Sunday, February 15, 2015

Architectural antiques

Thirty years ago, the term architectural antique had yet to become part of the vernacular of the antiques world. Such items as Victorian fireplaces and chimney pieces, cast-iron jardinières, wrought-iron gates and garden seating were available in great quantity at low prices and generally came under the heading of salvage.

19th century bench with branch and snake pattern.  Made by Scottish iron founders McDowell, Stevens & Co, Glasgow 1840.
But with the passion we now have for recreating the past, all these objects have acquired value. Architectural salvage has become very big business and collectors are prepared to pay large sums of money for the right piece.

One of the main reasons for buying these objects is to install them in houses and gardens which have suffered a series of "improvements" during the 1950s and 1960s, and are now being passionately restored to their original glory.

Early 19th Century Stone Figures, £1,600
Buyers are paying not only for the craftsmanship of the past, but for age and wear. The genuine patina of a section of oak panelling, the original paint on a garden seat, the moss and lichen on a stone urn and the original chains and drops of a chandelier are all desirable qualities in this market.
In fact, fine carved wood and marble fireplaces have become so expensive that they become the target of some particularly determined teams of burglars who hacked them right out of the wall.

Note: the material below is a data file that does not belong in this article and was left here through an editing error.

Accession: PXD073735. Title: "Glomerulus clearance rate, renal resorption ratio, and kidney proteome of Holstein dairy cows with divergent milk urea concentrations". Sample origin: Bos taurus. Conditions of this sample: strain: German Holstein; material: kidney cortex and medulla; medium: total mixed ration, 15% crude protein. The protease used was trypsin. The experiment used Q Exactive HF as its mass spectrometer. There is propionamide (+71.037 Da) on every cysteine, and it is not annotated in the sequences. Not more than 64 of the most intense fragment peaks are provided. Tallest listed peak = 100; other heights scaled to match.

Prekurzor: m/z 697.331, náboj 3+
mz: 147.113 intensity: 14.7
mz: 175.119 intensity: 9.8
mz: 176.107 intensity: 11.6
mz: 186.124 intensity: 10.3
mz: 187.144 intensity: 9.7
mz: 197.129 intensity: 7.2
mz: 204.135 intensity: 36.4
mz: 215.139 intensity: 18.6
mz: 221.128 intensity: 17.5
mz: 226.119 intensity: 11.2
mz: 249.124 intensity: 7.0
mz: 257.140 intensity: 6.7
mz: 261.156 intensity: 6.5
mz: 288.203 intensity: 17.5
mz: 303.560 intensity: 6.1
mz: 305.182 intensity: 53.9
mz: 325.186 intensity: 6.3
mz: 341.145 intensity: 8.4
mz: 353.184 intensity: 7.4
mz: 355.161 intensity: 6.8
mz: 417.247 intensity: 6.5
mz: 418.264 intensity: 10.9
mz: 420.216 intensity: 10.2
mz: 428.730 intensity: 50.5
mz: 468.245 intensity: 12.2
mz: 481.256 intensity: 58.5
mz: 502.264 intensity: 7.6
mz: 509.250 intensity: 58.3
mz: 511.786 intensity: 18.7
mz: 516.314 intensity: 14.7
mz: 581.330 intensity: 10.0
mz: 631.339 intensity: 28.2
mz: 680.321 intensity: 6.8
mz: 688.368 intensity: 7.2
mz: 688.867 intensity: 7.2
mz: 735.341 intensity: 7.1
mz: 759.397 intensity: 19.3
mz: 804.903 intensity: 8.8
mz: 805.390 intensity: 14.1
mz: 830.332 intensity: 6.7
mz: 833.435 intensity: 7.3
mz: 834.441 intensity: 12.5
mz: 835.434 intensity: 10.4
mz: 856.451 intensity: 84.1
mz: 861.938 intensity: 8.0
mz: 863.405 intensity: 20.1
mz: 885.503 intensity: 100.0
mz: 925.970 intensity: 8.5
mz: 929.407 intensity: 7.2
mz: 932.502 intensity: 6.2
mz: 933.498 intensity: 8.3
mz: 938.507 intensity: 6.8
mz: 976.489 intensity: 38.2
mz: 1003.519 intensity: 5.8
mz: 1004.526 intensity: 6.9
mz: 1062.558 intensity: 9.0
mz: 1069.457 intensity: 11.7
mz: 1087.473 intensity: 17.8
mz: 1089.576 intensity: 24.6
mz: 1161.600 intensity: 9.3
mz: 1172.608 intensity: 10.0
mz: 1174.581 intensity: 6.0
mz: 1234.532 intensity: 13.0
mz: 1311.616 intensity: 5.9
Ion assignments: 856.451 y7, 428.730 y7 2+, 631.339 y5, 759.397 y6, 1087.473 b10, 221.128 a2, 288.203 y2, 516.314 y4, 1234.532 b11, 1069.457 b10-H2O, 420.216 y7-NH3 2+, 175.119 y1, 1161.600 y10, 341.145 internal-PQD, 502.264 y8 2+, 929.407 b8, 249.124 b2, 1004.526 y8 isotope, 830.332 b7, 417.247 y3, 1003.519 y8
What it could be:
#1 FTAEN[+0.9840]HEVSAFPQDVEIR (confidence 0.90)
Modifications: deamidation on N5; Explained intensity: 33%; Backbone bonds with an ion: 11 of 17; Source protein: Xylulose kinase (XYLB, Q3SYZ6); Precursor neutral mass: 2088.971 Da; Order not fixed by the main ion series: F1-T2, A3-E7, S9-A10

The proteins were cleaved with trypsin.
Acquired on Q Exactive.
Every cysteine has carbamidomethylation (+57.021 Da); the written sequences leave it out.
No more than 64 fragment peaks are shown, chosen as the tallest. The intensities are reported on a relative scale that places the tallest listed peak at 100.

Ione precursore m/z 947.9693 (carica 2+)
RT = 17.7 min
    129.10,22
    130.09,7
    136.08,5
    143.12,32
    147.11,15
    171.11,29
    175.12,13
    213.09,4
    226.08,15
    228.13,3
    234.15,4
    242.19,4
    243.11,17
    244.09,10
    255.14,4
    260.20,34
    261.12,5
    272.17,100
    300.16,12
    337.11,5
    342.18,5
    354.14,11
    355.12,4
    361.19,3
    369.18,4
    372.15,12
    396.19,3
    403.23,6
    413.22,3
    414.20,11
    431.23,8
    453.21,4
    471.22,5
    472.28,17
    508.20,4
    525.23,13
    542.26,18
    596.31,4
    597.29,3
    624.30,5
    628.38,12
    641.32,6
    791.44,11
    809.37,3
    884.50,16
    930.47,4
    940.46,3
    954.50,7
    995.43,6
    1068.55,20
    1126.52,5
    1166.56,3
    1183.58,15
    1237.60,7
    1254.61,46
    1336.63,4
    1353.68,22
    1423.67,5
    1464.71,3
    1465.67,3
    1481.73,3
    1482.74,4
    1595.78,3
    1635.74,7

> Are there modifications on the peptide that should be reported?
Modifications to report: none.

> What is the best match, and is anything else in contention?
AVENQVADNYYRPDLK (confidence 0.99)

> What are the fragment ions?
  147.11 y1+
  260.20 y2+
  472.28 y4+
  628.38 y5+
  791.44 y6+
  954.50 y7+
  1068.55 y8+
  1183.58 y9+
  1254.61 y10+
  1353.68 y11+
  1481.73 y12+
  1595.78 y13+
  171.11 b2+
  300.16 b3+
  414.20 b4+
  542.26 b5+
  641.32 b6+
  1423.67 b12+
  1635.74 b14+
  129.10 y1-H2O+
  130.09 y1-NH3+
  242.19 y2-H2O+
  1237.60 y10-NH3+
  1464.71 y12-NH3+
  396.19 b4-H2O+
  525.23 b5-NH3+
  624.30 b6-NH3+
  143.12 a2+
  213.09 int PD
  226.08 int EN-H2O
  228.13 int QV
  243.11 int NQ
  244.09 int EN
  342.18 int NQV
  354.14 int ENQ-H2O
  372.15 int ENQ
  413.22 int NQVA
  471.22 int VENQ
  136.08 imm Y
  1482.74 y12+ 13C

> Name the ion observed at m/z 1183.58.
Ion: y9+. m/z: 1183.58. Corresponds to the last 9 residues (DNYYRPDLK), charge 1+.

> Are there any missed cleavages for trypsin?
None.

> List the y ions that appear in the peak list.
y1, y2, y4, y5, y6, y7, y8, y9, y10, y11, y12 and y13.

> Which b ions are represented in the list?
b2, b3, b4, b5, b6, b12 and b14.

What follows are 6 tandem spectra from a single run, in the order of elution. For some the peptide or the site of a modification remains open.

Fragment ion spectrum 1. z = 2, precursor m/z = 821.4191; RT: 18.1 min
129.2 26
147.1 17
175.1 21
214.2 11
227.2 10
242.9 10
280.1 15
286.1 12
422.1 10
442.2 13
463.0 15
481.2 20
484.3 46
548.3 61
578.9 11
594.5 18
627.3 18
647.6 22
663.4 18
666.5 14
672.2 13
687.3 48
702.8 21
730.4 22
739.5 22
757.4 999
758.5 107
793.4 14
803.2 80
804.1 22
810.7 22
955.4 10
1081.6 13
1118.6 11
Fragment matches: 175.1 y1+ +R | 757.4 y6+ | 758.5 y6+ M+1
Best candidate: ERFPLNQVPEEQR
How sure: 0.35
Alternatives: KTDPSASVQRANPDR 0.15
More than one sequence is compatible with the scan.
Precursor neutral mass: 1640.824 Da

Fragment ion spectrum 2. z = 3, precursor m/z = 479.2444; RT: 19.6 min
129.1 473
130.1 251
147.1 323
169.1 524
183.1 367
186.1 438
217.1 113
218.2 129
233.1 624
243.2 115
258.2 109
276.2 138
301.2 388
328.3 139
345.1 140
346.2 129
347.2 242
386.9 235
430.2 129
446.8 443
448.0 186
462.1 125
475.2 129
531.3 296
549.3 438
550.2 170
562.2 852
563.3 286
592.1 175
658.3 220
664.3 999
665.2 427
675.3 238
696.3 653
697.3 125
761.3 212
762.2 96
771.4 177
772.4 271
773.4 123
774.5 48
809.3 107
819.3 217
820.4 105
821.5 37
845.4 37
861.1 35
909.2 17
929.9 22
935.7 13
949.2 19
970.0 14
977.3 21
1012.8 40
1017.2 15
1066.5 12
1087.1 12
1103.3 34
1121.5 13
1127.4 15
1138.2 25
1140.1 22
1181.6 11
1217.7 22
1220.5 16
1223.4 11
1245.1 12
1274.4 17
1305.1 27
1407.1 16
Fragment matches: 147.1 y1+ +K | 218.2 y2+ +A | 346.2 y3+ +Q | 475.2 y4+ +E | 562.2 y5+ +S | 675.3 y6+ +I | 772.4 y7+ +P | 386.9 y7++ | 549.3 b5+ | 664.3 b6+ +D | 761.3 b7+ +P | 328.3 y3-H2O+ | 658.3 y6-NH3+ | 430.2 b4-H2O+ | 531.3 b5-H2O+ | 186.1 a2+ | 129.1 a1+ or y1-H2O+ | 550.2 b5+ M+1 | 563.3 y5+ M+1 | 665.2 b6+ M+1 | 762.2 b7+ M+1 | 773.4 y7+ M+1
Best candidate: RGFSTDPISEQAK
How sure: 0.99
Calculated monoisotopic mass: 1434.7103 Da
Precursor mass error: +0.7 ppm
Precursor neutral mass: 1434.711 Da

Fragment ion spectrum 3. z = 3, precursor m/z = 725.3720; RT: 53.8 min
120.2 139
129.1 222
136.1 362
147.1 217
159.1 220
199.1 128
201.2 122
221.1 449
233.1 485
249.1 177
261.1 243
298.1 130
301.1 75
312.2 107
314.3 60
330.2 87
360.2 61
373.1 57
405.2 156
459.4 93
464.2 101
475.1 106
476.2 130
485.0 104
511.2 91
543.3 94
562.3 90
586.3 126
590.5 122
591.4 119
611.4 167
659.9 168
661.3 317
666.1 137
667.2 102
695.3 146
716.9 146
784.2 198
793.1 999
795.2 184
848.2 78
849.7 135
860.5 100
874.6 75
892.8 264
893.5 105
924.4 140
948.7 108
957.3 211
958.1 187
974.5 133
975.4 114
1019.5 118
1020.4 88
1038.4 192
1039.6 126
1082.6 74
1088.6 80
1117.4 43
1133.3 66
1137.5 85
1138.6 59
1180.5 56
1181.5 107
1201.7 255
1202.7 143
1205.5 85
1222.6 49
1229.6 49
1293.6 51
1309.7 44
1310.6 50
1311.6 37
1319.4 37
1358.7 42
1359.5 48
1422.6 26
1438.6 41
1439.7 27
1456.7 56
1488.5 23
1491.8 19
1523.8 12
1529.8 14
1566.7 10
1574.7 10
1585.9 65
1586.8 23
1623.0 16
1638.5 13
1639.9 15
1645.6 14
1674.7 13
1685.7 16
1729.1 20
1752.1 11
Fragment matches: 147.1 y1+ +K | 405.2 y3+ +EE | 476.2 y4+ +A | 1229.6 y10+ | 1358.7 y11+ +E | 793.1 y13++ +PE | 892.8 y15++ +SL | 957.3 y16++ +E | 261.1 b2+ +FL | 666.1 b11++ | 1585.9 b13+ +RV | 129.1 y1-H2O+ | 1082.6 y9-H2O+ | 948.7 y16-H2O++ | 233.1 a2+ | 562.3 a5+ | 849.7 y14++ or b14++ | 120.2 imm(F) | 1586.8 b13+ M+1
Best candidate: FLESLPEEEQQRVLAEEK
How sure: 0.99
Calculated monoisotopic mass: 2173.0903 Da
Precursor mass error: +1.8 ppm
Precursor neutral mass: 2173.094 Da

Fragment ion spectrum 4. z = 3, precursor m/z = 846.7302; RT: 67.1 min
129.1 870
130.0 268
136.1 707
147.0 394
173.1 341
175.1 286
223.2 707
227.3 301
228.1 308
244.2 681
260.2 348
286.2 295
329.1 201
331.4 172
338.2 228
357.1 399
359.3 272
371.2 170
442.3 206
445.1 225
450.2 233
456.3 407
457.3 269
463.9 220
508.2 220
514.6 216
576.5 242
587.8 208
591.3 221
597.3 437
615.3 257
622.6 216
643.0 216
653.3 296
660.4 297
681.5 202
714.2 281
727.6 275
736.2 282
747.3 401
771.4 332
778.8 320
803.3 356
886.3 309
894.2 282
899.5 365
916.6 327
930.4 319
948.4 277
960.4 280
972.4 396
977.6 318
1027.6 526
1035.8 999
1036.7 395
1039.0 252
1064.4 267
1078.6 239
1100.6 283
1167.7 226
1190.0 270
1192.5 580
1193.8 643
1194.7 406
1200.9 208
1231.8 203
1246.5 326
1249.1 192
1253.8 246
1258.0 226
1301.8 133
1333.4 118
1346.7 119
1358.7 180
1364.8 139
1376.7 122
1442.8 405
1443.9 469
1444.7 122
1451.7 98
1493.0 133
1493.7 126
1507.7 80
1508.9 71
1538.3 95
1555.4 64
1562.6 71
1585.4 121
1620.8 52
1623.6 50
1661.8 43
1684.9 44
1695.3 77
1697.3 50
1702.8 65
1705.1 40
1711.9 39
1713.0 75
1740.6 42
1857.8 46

Antique weather vane became a home decor
Early Flemish and German glass in small panels (say 25 x 23 cm) from the late 16th and 17th centuries can still be bought for less than £1,000, but the best value for money is the English 19th century ecclesiastical window glass which has never appealed to a wide range of collectors, especially that featuring martyred saints or the body of Christ. Angels have greater appeal. If you can attribute a piece to a maker such as Heaton, Butler and Bayne or Edward Kempe so much the better. Pieces by Morris & Co. May be prohibitively expensive, but you may find a piece by either of the other two makers for around £400. The original artwork for stained glass designs is a growing market. 
A massive, late-17th century, Italian, walnut, painted fireplace surround (1650 to 1700 Italian)
Among other items that are now very popular are stone garden sculptures of figures, angels or animals. One of the famous makers is Mrs. Eleanor Coade, who invented the clay-based artificial stone at her factory in London in 1769. It looks like a limestone, but it is more durable and less prone to wear. The value of stone garden decorative items vary depending on size, quality, condition and other parameters, and  can be in the range of less than £100 to few thousands. 

Colourful yellow, blue and brown stained glass panel with bird , £185
 Collectors' notes

The Coalbrookdale ironworks in England produced the cast-iron garden furniture and ornamental gates and hallstands which are most sought after today. Look for the foundry mark cast in relief on pieces, often with the registration number.

In the area of stained glass, look for painted figural decoration, not the simple coloured glass set into patterns and used within door frames. Avoid stained glass that is cracked but don't be put off by loose leading as it can be mended quite easily.

Regency brass and cast iron Fire Grate (c. 1830 England)
Wrought-iron gates incorporating elaborate designs can often be found at reasonable prices, lower than that of a modern replacement.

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